Never exceed the speed limit or run stop signs or red lights, as Mexican police will use any excuse to stop tourists and give you a ticket. In some cities, the police cannot give you a ticket, but they can give you a warning. The fine for speeding can be up to US$100, depending on the city.

Since April 2011, the police have been cracking down on drunk driving throughout the country, especially in Mexico City, the big cities and the beach resorts. There are random checkpoints all over the country where every driver has to stop and take an automated test for drunk driving. If you fail, you will end up in a Mexican jail. If you don’t want to drink and drive home, don’t do it in Mexico.

At certain red lights you will mainly find beggars and window cleaners; in some areas of Mexico City it is especially recommended to always close your windows. Window cleaners will try to clean yours: a strong and firm “NO” is recommended.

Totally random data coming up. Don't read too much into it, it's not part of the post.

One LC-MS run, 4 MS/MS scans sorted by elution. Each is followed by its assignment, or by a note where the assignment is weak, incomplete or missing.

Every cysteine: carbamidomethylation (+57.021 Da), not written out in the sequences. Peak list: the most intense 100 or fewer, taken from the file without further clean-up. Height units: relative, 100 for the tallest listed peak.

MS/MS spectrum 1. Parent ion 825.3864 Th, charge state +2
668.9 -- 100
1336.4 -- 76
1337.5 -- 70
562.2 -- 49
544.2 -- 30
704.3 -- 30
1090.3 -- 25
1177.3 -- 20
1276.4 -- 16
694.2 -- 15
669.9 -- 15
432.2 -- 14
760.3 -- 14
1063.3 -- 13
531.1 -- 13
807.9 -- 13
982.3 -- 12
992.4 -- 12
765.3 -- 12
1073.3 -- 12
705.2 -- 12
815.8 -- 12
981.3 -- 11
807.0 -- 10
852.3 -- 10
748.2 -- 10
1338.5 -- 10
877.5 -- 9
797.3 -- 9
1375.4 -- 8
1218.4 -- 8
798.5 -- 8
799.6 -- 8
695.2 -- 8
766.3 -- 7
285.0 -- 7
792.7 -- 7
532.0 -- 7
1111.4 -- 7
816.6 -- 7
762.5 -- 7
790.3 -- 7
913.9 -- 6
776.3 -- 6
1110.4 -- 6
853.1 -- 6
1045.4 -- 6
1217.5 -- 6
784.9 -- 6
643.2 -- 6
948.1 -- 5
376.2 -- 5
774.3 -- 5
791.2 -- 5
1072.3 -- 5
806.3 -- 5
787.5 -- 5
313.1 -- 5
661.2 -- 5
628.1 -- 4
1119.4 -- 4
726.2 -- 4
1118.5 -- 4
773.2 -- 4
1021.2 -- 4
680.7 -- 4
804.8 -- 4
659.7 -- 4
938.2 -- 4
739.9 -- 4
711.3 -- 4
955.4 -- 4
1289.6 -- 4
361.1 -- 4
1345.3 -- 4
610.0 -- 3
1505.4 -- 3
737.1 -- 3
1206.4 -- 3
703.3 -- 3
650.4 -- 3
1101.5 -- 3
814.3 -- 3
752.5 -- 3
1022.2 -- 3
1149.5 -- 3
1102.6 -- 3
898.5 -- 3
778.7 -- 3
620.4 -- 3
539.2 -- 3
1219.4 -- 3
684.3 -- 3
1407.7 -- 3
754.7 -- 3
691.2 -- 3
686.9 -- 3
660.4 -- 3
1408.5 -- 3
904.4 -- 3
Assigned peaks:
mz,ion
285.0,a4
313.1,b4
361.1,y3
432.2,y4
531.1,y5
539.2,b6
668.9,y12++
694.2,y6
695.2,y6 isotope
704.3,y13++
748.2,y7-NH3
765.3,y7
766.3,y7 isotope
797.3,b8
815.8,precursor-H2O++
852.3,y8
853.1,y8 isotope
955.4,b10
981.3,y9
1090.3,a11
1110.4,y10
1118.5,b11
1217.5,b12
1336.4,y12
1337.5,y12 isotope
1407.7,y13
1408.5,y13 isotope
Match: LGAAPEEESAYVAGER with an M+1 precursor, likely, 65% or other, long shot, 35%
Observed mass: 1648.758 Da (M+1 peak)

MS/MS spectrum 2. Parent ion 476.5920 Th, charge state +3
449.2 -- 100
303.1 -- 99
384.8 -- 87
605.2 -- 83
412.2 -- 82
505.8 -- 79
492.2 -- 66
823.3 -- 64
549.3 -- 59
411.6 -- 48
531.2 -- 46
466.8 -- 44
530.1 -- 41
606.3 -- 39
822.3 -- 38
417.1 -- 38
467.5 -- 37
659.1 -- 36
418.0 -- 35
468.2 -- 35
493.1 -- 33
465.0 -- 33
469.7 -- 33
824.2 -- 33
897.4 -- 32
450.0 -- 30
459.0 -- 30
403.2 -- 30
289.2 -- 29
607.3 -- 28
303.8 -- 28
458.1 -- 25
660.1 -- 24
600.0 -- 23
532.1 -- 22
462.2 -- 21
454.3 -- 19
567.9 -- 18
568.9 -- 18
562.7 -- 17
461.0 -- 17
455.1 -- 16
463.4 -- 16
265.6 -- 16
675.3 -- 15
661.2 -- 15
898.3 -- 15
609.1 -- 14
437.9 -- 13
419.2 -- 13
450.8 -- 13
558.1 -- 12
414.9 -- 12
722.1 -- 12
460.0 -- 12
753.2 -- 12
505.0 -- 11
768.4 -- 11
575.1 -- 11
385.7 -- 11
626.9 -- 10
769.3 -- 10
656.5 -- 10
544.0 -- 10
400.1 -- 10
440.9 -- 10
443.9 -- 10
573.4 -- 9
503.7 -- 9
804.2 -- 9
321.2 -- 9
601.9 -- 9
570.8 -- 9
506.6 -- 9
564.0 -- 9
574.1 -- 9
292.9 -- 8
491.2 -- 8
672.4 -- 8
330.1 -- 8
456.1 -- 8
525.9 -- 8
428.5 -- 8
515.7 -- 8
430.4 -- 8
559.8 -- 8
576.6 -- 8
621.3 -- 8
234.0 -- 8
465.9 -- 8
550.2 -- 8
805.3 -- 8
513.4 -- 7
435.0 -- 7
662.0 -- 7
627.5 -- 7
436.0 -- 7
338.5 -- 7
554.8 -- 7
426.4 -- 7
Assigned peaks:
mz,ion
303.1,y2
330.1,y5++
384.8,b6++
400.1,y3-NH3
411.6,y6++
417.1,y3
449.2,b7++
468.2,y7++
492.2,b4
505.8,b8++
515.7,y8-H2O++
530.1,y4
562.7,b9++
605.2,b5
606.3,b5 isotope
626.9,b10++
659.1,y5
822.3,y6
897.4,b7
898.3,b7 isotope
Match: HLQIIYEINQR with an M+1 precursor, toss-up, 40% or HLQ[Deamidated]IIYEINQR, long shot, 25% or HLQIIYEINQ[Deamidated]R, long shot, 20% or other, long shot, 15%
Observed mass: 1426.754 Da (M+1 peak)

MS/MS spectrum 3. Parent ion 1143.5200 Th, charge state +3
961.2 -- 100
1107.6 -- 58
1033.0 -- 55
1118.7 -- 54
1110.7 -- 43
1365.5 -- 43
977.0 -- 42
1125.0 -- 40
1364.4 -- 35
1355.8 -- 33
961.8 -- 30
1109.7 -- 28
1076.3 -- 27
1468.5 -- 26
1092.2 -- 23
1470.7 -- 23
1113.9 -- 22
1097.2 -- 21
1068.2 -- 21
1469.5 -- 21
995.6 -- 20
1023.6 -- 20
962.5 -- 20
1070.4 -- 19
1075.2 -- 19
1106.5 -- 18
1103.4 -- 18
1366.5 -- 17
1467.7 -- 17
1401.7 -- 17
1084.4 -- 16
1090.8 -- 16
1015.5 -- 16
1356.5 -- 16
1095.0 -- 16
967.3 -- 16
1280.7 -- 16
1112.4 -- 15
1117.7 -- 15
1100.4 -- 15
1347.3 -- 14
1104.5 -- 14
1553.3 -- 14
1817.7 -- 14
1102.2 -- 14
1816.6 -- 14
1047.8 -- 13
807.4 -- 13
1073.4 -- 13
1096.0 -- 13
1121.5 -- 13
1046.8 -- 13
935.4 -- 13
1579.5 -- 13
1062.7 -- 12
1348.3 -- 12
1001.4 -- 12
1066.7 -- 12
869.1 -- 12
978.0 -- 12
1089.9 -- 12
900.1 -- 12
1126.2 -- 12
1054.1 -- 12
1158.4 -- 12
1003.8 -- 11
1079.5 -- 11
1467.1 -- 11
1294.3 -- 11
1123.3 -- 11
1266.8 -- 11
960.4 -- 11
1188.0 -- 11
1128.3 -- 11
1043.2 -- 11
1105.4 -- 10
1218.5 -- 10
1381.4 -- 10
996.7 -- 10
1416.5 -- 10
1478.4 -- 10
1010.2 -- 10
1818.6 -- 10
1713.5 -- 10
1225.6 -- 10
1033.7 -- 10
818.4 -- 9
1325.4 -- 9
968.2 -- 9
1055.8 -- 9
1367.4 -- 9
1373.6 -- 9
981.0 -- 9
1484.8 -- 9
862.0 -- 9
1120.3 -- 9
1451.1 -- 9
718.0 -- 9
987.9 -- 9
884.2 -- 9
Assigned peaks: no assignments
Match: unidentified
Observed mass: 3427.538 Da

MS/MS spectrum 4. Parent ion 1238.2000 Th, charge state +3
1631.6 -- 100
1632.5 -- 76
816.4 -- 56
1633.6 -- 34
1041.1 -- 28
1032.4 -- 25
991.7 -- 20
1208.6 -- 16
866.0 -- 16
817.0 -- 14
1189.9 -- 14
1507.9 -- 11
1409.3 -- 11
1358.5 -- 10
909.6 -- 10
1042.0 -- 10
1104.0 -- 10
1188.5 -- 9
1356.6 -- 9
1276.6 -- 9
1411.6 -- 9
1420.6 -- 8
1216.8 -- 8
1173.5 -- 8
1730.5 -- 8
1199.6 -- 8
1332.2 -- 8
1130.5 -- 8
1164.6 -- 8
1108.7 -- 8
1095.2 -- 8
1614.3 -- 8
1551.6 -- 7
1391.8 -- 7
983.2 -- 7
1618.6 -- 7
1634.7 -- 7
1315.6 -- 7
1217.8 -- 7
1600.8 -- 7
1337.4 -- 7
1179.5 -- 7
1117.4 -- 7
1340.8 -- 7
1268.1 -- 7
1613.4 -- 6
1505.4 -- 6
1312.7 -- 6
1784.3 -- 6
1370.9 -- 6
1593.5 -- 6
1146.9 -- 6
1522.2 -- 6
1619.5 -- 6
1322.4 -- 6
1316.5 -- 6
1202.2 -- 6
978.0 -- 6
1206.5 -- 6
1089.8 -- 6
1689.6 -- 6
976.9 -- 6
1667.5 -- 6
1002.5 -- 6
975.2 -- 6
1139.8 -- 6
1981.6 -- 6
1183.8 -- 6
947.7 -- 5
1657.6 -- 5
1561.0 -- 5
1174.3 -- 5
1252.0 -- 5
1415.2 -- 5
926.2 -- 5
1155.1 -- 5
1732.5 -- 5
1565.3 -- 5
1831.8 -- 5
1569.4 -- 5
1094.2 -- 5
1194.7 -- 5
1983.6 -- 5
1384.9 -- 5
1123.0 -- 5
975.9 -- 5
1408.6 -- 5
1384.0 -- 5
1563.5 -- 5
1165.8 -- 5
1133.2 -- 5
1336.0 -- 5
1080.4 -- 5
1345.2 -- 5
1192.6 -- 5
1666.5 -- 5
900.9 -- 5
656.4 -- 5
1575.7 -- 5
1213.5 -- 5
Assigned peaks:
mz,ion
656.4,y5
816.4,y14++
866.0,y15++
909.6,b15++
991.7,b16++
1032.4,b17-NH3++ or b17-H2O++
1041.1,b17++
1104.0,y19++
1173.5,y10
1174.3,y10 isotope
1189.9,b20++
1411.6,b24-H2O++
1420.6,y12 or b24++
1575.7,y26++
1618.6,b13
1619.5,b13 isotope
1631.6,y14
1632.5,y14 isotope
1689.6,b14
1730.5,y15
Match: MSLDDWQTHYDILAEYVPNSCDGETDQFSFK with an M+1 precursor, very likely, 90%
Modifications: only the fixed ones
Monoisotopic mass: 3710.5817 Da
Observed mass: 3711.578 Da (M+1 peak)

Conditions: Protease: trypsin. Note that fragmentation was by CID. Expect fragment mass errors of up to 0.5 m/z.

Stay healthy

Some areas of Mexico are known for the travellers’ diarrhoea often referred to as “Venganza de Moctezuma” (the revenge of Montezuma). The reason is not so much the spicy food, but the contamination of the water supply in some of the poorest areas of Mexico. In most small, less industrialised towns, only the poorest Mexicans drink tap water. It is best to drink only bottled or purified water, as both are readily available. Be sure to specify bottled water in restaurants and avoid ice cubes (which are often not made from purified water). As in the United States, water in most major Mexican cities is purified by the municipal water company. Most restaurants in these poor areas only serve water from large jugs of purified water. If you get sick, go to the local clinic as soon as possible. There are medicines to fight bacteria.